The Life and Times of a Literate Sasquatch: The Guide To Outdoor Cuisine

In my many years of kicking it back in the boonies of the Northern Rockies, the foothills of Pocatello, and more recently, the backside of Pebble Creek, I have become quite a connoisseur of outdoor cuisine. Not just your average pinecone in a bush, but foods likely to satiate your growling stomach (which hikers often mistake as myself growling), especially when they tease the palette.

I have outreached to just a few others about my aesthetic tastes. Over the years I have corresponded with my wonderful cousin in the snowy Himalayas, and my short companion in the deserts of Mexico. They, too, like to hear of my extravagant diet of flattened squirrels sprinkled with a pinch of sagebrush, clear Scout Mountain spring water with its sweet, soft texture, and the occasional abandoned ham sandwiches left behind by some startled campers (not my fault, they ran before I could say hello).

They too, have shared their favorite dishes, (my cousin from the Himalayas enjoys lichen and wild boar soup), but recently I have had the desire to spread my contact with others regarding my outdoor preferences. I have overheard from hiking junkies that they love posting their food online. And, as I lack a camera but have honed my writing skills to a superb apex, I will instead inform you of my most tasty dishes through this blog.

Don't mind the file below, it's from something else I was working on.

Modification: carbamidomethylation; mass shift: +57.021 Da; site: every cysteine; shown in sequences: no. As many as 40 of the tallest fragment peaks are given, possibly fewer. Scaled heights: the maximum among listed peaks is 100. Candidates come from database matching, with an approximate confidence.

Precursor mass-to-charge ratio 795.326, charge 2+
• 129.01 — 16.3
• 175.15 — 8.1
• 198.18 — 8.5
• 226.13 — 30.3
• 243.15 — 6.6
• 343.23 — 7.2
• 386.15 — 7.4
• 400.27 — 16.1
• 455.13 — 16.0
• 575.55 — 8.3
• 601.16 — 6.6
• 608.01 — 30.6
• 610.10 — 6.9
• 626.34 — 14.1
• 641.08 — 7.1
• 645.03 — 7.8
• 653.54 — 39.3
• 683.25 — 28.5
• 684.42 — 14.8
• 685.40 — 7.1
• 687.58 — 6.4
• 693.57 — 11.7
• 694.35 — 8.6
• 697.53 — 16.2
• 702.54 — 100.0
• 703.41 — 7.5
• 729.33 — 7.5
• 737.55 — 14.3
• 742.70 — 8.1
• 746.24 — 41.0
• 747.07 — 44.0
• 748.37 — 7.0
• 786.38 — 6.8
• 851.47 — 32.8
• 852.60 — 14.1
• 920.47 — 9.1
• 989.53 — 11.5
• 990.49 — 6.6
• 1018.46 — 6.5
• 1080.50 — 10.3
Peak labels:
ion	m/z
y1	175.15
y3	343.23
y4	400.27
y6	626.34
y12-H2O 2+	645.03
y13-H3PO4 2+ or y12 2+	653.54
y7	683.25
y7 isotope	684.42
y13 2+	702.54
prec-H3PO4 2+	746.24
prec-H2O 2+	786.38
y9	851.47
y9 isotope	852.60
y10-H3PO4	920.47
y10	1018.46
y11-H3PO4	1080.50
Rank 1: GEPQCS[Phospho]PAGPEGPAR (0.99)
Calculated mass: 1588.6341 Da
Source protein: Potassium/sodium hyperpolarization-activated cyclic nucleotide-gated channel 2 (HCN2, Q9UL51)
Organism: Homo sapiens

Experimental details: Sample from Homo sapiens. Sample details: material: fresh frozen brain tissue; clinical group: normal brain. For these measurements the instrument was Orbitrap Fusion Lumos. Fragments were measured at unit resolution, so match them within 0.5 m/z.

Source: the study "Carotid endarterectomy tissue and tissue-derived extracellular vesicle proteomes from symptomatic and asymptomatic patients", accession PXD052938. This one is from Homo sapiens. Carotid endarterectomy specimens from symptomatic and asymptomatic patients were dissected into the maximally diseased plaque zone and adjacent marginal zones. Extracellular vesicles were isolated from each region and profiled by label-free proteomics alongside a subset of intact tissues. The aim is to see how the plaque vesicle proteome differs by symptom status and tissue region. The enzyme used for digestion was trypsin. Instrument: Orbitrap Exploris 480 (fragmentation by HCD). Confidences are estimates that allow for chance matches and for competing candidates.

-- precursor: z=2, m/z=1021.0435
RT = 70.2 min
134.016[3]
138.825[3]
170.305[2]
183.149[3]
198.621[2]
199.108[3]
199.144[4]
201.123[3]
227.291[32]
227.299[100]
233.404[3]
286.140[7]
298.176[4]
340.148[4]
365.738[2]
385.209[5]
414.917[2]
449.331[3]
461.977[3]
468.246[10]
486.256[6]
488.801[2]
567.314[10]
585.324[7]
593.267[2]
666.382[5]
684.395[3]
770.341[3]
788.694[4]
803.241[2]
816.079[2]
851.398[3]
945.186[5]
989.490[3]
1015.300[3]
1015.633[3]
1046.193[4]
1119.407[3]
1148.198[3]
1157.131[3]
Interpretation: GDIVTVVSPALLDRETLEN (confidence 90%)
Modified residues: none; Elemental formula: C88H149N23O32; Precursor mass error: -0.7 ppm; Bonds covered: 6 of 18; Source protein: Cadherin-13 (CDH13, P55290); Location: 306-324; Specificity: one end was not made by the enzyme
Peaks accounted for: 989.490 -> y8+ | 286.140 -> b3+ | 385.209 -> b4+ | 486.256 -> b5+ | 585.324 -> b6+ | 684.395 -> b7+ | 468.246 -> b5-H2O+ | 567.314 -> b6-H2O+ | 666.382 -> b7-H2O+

The first is the sticky pine crepe avec juniper berries. It is composed of tender pine-tree sticks, succulent toadstool, and juniper berries, all drizzled in sage sap and sprinkled with the flakes of thin bug wings. It is one of my favorites, and quite frankly, I know no one else who makes a meaner sticky crepe than me. 4.3 stars.

The next dish is tough to make mainly because its ingredients must all be fresh for the most optimal oomph: Ratasouille. Never will you ever slurp on something as fine and as spiced as freshly-snipped rat tails, minced ticks and earwigs with their saucy insides, and grated moss all stirred in a thick gravy of freshly-squashed road kill. Tough, but has its unadulterated savor. There’s a reason why we sasquatches smell the way we do, but we wouldn’t give up this wallop of a dish for anything. 4.1 stars.

Lastly, I must confess I lose control when it comes to this dish. It is subtle in its zest, but once you get a clot of it, you can’t stop. It is the crayssant du eau de source—a mellow casserole of spring water crayfish meat and creamy lizard eggs. This dish is best served if you are starved and there are no nearby campers’ food bins to raid through, since it will keep you stuffed for days afterwards. 4.5 stars.

And there you have it. The most-favored dishes that an outdoor cuisine connoisseur can offer. My only advice now is the next time you are hiking Scout Mountain, Gibson Jack, or sometimes even Red Hill, if you see me on the horizon, say hello, I am more than happy to share more recipes or even cook up a meal with you.

And I promise: I won’t eat you.

Your friend,

The Squatch

 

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